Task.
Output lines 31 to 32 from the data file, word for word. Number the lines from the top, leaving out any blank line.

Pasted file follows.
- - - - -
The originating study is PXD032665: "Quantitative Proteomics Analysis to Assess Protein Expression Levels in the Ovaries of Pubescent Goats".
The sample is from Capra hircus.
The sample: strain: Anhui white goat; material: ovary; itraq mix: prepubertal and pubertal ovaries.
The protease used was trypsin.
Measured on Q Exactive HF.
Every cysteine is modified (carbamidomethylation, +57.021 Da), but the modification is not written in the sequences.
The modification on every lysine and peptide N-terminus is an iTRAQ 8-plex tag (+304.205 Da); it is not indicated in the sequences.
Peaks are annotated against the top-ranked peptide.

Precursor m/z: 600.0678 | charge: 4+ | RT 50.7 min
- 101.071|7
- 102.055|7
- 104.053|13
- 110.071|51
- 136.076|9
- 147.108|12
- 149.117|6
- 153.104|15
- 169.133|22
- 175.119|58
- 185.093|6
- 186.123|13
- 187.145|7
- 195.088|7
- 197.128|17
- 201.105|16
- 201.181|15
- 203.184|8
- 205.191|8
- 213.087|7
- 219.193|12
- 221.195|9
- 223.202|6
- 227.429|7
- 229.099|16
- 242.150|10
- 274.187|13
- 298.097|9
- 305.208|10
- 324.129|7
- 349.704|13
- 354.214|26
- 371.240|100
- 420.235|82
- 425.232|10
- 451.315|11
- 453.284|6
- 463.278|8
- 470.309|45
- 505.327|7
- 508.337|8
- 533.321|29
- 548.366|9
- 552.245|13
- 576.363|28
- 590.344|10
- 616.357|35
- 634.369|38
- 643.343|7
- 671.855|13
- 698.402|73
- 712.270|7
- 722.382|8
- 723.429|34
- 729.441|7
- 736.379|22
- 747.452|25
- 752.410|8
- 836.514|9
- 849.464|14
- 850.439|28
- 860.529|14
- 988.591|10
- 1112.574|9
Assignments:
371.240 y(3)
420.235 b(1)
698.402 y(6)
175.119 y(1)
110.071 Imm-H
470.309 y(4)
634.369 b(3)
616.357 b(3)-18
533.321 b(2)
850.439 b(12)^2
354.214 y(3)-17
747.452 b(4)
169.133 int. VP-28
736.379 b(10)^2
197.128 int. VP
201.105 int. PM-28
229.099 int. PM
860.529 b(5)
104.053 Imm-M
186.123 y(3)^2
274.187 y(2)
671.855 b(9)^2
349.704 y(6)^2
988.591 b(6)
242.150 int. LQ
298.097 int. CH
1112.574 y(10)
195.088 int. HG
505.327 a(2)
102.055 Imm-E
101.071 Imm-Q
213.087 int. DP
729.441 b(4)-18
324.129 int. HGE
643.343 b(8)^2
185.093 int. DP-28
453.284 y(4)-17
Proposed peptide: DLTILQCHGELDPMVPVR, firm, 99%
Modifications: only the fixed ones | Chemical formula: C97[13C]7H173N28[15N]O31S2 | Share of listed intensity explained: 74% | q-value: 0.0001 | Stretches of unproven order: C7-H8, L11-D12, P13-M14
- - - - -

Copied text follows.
- 221.195|9
- 223.202|6